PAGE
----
BUFF AND BLUE AS PARTY COLOURS (11 S. i. 486).-I am glad, in response to W. M.'s request, not only to point to, but supply, an early allusion to Mrs. Crewe's historic toast, which should fairly be held to settle the matter as against either "that rascal Wraxall or any subsequent narrator who In Parker's trusted to hearsay or memory. General Advertiser of 20 May, 1784, it was
To determine the precise equivalents in modern scientific classification to the terms employed by Greeks and Romans to describe their own fauna and flora is a very difficult business. An interesting work in this line is Prof. D'Arcy Thompson's 'Glossary of Greek Birds,' published some "Mrs. Crew's Ball in honour of Mr. Fox's years ago by the Clarendon Press. may sympathize with the practical method victory, was the most pleasant and jovial ever said to have been followed as an under-given in the circle of high life; and united all the charms of elegance, ease, and conviviality. The graduate by a distinguished Cambridge company (which included the Prince of Wales) classical scholar, who, as the legend runs, was select, though numerous, and assembled
Buff and Blue, and all of you."
This disposes of the more romantic story of how the Prince of Wales (afterwards George IV.)
Buff and Blue,
"after supper concluded a speech sparkling with gallantry by proposing, amidst rapturous (11 S. i. 447). — Dr. Irving, in a brief DUNCAN LIDDEL AND Jo. POTINIUS
sketch of Duncan Liddel contained in his 'Lives of Scottish Writers,' implies that he wrote various mathematical and astronomical treatises as well as the medical publications which generally appear after
ALFRED F. ROBBINS.
But it is easy, of course, to see how a tale of his name. The Propositiones Astronomica' this kind grows with gossip. was no doubt one of the treatises to which Irving refers. His sketch, however, deals mainly with the medical works which Liddel produced. Potinius is not mentioned; neither is Schindler nor Volcer. Even Moreri apparently knows them not.
Is there not some mistake about Schindler? No. 10 in MR. ANDERSON'S query appears to be the title of some sort of funeral oration or order of service at the death of Schindler in 1604. Yet in Darling's 'Cyclopædia Prof. Valentine Schindler of Helmstadt did Bibliographica' it is distinctly stated that not die until 1611, some years after Liddel had returned to Scotland. Which of the two dates-1604 or 1611-is correct? were there two professors named Schindler Or succession at Helmstadt? W. SCOTT.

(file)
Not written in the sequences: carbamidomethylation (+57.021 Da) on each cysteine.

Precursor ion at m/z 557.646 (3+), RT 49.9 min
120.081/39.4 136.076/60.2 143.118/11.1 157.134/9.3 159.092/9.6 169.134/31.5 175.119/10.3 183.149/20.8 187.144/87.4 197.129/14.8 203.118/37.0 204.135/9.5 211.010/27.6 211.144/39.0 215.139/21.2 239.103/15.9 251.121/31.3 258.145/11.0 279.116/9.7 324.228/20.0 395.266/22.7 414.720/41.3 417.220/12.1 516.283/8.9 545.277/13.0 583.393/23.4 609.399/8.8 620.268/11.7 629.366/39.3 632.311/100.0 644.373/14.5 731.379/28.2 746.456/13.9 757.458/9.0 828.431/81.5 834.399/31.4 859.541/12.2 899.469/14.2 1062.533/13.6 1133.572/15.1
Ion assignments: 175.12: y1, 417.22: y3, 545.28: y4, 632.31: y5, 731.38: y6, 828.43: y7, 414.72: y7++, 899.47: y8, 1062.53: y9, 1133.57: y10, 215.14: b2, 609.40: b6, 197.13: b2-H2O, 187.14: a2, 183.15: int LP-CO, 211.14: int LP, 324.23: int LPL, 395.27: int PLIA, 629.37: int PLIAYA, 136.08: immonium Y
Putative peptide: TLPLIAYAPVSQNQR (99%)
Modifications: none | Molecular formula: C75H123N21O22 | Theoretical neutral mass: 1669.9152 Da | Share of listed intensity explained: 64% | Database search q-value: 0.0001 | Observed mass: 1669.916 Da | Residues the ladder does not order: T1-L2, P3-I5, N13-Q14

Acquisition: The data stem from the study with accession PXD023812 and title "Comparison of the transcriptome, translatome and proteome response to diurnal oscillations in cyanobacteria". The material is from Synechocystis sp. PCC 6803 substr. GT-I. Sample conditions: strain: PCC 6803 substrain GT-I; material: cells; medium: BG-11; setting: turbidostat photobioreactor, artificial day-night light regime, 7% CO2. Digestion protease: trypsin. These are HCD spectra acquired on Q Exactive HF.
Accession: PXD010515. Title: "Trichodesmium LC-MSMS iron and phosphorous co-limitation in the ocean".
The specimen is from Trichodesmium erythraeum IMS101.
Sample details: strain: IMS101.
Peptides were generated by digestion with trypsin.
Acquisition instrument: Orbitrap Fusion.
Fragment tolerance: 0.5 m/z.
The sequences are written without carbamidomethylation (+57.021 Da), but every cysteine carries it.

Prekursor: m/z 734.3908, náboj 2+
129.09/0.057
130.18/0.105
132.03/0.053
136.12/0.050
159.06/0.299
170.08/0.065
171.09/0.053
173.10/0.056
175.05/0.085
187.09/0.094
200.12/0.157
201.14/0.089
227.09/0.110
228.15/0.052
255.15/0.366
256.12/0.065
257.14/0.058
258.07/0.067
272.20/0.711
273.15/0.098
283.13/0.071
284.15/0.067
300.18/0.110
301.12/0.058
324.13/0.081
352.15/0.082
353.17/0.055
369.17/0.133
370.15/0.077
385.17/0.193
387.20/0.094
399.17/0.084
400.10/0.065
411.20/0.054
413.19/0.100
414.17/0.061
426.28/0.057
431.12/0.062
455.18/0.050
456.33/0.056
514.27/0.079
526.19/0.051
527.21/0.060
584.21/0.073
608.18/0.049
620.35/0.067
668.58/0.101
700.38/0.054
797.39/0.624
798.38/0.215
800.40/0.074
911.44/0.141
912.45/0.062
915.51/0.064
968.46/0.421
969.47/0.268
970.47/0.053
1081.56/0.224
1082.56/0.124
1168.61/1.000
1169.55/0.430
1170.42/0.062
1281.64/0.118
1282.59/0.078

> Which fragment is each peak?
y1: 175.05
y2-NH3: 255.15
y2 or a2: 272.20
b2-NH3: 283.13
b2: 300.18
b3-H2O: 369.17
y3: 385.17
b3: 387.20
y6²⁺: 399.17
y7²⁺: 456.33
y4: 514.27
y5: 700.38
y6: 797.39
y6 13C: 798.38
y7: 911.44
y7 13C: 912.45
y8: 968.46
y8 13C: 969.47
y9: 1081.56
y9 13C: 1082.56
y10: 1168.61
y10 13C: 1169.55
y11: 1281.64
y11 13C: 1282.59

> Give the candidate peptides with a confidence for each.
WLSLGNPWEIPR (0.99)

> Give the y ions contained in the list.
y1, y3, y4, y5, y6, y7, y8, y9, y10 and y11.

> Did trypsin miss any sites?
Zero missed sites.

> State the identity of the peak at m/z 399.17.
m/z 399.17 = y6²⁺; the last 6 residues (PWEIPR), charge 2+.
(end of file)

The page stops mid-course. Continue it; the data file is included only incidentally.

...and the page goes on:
To which the lady merrily replied:
Buff and Blue,
And all of you."
FLAX BOURTON (11 S. i. 389, 438, 497).The explanation of a place-name does not depend upon whether it is acceptable or not. It depends solely upon evidence.
The guess that Bourton is short for Bournton is idle; for if this were the case, such a spelling could be found. And there would then be evidence, and speculation would cease.
Chaucer's Wife of Bath's Tale,' D. 870, we find the plural burghes; and in 'Lydgate's Minor Poems, p. 210, we find the plural bourghes. The modern pronunciation is no sure guide, because in a large number of instances it has been affected by the insinuating influence of the usual spelling.
Any one who desires further information will find it in Ellis's great work on 'English Pronunciation '; he convincingly shows that the Anglo-Saxon u was replaced by the Norman ou in hundreds of instances, chiefly in the thirteenth century or later. WALTER W. SKEAT.
Meanwhile, we know that the name is not uncommon. There is a Bourton in Berkshire, and another in Gloucestershire, both found in Anglo-Saxon charters.
In Birch, Cartularium Saxonicum,' i. 516, in a charter dated 821, we find "Scriuen-in ham, Burgtun," &c. This refers to Bourton near Shrivenham, Berkshire, in which Bourstands for burg, another spelling of burh, which is now spelt borough. It therefore means "borough-town."
In the same, iii. 37, we find " to burhtune"; where burhtune is the dative of burhtun, as above. The reference is to Bourton-onthe-Water in Gloucestershire. Hence this likewise means "borough-town."
These two independent examples at once establish the probability that the same explanation is applicable to other cases.